His latest book follows on from his previous work, Cold, which chronicles the author’s experiences at some of the world’s lowest temperatures, from his crossing of both Poles to the summiting of Everest. Fiennes has survived clashes with Marxist guerrillas in the scorched Yemeni desert and the search for a lost city in the burning sands of the Arabian Peninsula. Now Heat takes us through his latest battle with extreme temperatures, the Marathon des Sables, widely considered the planet’s most challenging endurance test. This would be a daunting ordeal for a fit 20-something – Fiennes took it on and completed the 156-mile circuit at the tender age of 71. Everest, which he climbed at 65, could be considered a warm-up exercise. Fiennes has always been a believer in the ‘mind over matter’ school of life. Witness his completion of seven marathons in seven days on seven continents, a recovery therapy after collapsing with a heart attack and undergoing a double bypass.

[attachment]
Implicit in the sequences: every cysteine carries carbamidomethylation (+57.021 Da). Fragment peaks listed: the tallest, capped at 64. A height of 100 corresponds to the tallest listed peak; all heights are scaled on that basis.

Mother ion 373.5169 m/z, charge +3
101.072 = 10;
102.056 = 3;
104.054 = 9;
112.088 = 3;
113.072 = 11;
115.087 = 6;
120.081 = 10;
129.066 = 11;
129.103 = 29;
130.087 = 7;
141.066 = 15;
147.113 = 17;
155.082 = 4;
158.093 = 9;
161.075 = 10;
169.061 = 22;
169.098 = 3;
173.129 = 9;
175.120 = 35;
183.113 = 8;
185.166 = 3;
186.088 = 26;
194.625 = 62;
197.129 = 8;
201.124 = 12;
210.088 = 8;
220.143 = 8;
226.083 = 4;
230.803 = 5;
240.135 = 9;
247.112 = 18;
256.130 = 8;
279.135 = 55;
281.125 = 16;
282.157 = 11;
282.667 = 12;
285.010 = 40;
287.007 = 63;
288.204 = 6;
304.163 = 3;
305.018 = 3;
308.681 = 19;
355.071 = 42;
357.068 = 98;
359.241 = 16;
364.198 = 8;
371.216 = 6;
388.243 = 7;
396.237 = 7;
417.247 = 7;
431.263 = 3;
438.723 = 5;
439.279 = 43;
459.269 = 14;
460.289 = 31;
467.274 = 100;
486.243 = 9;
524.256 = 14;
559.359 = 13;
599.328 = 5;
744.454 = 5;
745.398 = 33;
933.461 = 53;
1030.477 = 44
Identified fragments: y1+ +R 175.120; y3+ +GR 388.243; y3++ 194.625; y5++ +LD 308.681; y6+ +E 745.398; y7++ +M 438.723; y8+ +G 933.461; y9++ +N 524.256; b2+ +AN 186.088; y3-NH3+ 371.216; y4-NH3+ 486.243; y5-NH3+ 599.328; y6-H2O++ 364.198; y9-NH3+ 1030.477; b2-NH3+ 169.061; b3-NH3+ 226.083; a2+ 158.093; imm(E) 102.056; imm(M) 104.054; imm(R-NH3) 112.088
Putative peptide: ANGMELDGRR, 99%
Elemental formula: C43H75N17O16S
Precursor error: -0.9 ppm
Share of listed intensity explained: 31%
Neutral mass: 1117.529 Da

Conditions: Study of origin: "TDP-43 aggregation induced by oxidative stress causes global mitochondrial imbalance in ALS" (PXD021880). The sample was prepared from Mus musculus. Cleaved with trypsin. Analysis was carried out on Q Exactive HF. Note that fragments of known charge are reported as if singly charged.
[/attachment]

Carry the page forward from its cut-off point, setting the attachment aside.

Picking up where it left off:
Before taking part in the marathon, Fiennes’s cardiac surgeon warned him that he should never allow his heart to tick at more than 130 beats per second (bps). The rate for a runner in the London Marathon averages between 165 and 175 bps. After the fourth stage across the Moroccan Sahara, Fiennes ran for more than 30 hours with just one hour of sleep, while towards the end of the marathon he was on painkillers to relieve the agony of a back injury. He describes the worst part as ‘trying not to have a heart attack’. It was a triumph of mind over matter, and as he explains in an earlier book on his crossing of Antarctica, a favourite doggerel is ‘Always a little further,
Pilgrim, I will go.’
HEAT by Ranulph Fiennes; Simon & Schuster; £20 (hardback)
This review was published in the January 2016 edition of Geographical magazine.